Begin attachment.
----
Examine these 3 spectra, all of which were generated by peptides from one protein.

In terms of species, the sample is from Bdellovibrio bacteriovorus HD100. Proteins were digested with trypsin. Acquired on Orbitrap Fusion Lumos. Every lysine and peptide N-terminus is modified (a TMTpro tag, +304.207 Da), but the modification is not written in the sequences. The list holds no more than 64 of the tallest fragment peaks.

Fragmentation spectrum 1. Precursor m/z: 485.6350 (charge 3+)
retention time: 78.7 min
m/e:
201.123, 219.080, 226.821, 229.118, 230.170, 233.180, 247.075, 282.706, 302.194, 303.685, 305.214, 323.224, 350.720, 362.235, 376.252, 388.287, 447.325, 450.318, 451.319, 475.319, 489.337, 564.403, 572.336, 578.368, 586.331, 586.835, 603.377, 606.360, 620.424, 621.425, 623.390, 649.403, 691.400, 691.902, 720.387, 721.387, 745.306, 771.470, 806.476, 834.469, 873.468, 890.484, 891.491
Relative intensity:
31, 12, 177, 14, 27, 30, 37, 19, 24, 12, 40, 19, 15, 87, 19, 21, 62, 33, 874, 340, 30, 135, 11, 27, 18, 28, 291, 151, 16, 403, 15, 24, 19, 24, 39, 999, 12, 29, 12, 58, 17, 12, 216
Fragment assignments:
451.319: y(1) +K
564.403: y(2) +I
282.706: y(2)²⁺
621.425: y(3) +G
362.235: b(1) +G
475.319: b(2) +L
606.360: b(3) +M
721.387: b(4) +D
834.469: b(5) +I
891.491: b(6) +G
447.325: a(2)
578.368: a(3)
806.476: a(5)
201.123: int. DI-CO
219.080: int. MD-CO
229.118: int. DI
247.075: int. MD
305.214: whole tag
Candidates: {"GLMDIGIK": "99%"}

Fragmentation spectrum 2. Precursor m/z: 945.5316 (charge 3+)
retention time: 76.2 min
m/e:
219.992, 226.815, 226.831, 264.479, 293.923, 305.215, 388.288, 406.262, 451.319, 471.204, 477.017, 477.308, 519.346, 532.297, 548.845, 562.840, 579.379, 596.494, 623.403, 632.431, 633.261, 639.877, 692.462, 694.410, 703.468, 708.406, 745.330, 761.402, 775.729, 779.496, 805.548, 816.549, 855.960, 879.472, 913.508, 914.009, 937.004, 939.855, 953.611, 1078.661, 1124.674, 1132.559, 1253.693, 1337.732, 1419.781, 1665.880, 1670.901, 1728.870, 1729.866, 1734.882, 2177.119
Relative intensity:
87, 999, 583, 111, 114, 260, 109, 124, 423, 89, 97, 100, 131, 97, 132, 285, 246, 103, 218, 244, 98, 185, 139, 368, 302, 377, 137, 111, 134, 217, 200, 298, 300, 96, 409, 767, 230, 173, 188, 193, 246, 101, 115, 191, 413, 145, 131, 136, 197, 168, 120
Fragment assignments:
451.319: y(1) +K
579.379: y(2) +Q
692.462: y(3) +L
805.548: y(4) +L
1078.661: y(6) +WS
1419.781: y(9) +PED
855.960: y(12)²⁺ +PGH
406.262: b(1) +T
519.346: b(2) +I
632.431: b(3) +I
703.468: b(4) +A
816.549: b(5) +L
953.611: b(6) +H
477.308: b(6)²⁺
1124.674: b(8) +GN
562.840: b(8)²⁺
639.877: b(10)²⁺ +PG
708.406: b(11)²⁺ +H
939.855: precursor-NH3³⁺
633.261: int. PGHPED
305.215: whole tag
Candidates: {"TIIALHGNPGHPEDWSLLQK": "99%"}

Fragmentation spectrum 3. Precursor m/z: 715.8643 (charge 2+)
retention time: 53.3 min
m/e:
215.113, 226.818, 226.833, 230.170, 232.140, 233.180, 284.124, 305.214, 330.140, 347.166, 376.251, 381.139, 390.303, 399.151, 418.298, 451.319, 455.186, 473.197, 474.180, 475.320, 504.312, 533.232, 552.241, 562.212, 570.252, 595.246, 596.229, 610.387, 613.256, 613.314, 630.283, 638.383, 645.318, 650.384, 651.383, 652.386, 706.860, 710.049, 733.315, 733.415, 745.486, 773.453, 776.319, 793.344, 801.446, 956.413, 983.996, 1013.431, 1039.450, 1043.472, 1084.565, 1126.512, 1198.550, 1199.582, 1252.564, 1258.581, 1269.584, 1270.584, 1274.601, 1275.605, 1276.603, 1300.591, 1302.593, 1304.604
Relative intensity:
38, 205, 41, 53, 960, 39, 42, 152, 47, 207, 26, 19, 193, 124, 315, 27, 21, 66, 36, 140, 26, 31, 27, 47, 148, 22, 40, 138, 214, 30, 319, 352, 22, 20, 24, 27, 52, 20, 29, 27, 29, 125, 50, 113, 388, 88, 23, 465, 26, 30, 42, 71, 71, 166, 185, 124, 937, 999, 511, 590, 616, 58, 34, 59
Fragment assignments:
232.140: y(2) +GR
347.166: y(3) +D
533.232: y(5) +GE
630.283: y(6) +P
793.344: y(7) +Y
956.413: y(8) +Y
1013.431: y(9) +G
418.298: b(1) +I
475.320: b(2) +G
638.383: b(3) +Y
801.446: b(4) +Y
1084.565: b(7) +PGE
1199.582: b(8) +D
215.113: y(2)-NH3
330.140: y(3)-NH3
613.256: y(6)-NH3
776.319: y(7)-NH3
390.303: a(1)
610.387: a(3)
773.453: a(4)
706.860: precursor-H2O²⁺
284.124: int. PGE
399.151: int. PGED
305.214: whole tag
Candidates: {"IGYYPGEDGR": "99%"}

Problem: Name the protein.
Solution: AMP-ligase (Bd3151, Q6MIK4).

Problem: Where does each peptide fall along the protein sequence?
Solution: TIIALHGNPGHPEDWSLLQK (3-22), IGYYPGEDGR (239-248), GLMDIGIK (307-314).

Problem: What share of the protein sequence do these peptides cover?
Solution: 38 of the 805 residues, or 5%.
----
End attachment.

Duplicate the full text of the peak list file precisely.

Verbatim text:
Examine these 3 spectra, all of which were generated by peptides from one protein.

In terms of species, the sample is from Bdellovibrio bacteriovorus HD100. Proteins were digested with trypsin. Acquired on Orbitrap Fusion Lumos. Every lysine and peptide N-terminus is modified (a TMTpro tag, +304.207 Da), but the modification is not written in the sequences. The list holds no more than 64 of the tallest fragment peaks.

Fragmentation spectrum 1. Precursor m/z: 485.6350 (charge 3+)
retention time: 78.7 min
m/e:
201.123, 219.080, 226.821, 229.118, 230.170, 233.180, 247.075, 282.706, 302.194, 303.685, 305.214, 323.224, 350.720, 362.235, 376.252, 388.287, 447.325, 450.318, 451.319, 475.319, 489.337, 564.403, 572.336, 578.368, 586.331, 586.835, 603.377, 606.360, 620.424, 621.425, 623.390, 649.403, 691.400, 691.902, 720.387, 721.387, 745.306, 771.470, 806.476, 834.469, 873.468, 890.484, 891.491
Relative intensity:
31, 12, 177, 14, 27, 30, 37, 19, 24, 12, 40, 19, 15, 87, 19, 21, 62, 33, 874, 340, 30, 135, 11, 27, 18, 28, 291, 151, 16, 403, 15, 24, 19, 24, 39, 999, 12, 29, 12, 58, 17, 12, 216
Fragment assignments:
451.319: y(1) +K
564.403: y(2) +I
282.706: y(2)²⁺
621.425: y(3) +G
362.235: b(1) +G
475.319: b(2) +L
606.360: b(3) +M
721.387: b(4) +D
834.469: b(5) +I
891.491: b(6) +G
447.325: a(2)
578.368: a(3)
806.476: a(5)
201.123: int. DI-CO
219.080: int. MD-CO
229.118: int. DI
247.075: int. MD
305.214: whole tag
Candidates: {"GLMDIGIK": "99%"}

Fragmentation spectrum 2. Precursor m/z: 945.5316 (charge 3+)
retention time: 76.2 min
m/e:
219.992, 226.815, 226.831, 264.479, 293.923, 305.215, 388.288, 406.262, 451.319, 471.204, 477.017, 477.308, 519.346, 532.297, 548.845, 562.840, 579.379, 596.494, 623.403, 632.431, 633.261, 639.877, 692.462, 694.410, 703.468, 708.406, 745.330, 761.402, 775.729, 779.496, 805.548, 816.549, 855.960, 879.472, 913.508, 914.009, 937.004, 939.855, 953.611, 1078.661, 1124.674, 1132.559, 1253.693, 1337.732, 1419.781, 1665.880, 1670.901, 1728.870, 1729.866, 1734.882, 2177.119
Relative intensity:
87, 999, 583, 111, 114, 260, 109, 124, 423, 89, 97, 100, 131, 97, 132, 285, 246, 103, 218, 244, 98, 185, 139, 368, 302, 377, 137, 111, 134, 217, 200, 298, 300, 96, 409, 767, 230, 173, 188, 193, 246, 101, 115, 191, 413, 145, 131, 136, 197, 168, 120
Fragment assignments:
451.319: y(1) +K
579.379: y(2) +Q
692.462: y(3) +L
805.548: y(4) +L
1078.661: y(6) +WS
1419.781: y(9) +PED
855.960: y(12)²⁺ +PGH
406.262: b(1) +T
519.346: b(2) +I
632.431: b(3) +I
703.468: b(4) +A
816.549: b(5) +L
953.611: b(6) +H
477.308: b(6)²⁺
1124.674: b(8) +GN
562.840: b(8)²⁺
639.877: b(10)²⁺ +PG
708.406: b(11)²⁺ +H
939.855: precursor-NH3³⁺
633.261: int. PGHPED
305.215: whole tag
Candidates: {"TIIALHGNPGHPEDWSLLQK": "99%"}

Fragmentation spectrum 3. Precursor m/z: 715.8643 (charge 2+)
retention time: 53.3 min
m/e:
215.113, 226.818, 226.833, 230.170, 232.140, 233.180, 284.124, 305.214, 330.140, 347.166, 376.251, 381.139, 390.303, 399.151, 418.298, 451.319, 455.186, 473.197, 474.180, 475.320, 504.312, 533.232, 552.241, 562.212, 570.252, 595.246, 596.229, 610.387, 613.256, 613.314, 630.283, 638.383, 645.318, 650.384, 651.383, 652.386, 706.860, 710.049, 733.315, 733.415, 745.486, 773.453, 776.319, 793.344, 801.446, 956.413, 983.996, 1013.431, 1039.450, 1043.472, 1084.565, 1126.512, 1198.550, 1199.582, 1252.564, 1258.581, 1269.584, 1270.584, 1274.601, 1275.605, 1276.603, 1300.591, 1302.593, 1304.604
Relative intensity:
38, 205, 41, 53, 960, 39, 42, 152, 47, 207, 26, 19, 193, 124, 315, 27, 21, 66, 36, 140, 26, 31, 27, 47, 148, 22, 40, 138, 214, 30, 319, 352, 22, 20, 24, 27, 52, 20, 29, 27, 29, 125, 50, 113, 388, 88, 23, 465, 26, 30, 42, 71, 71, 166, 185, 124, 937, 999, 511, 590, 616, 58, 34, 59
Fragment assignments:
232.140: y(2) +GR
347.166: y(3) +D
533.232: y(5) +GE
630.283: y(6) +P
793.344: y(7) +Y
956.413: y(8) +Y
1013.431: y(9) +G
418.298: b(1) +I
475.320: b(2) +G
638.383: b(3) +Y
801.446: b(4) +Y
1084.565: b(7) +PGE
1199.582: b(8) +D
215.113: y(2)-NH3
330.140: y(3)-NH3
613.256: y(6)-NH3
776.319: y(7)-NH3
390.303: a(1)
610.387: a(3)
773.453: a(4)
706.860: precursor-H2O²⁺
284.124: int. PGE
399.151: int. PGED
305.214: whole tag
Candidates: {"IGYYPGEDGR": "99%"}

Problem: Name the protein.
Solution: AMP-ligase (Bd3151, Q6MIK4).

Problem: Where does each peptide fall along the protein sequence?
Solution: TIIALHGNPGHPEDWSLLQK (3-22), IGYYPGEDGR (239-248), GLMDIGIK (307-314).

Problem: What share of the protein sequence do these peptides cover?
Solution: 38 of the 805 residues, or 5%.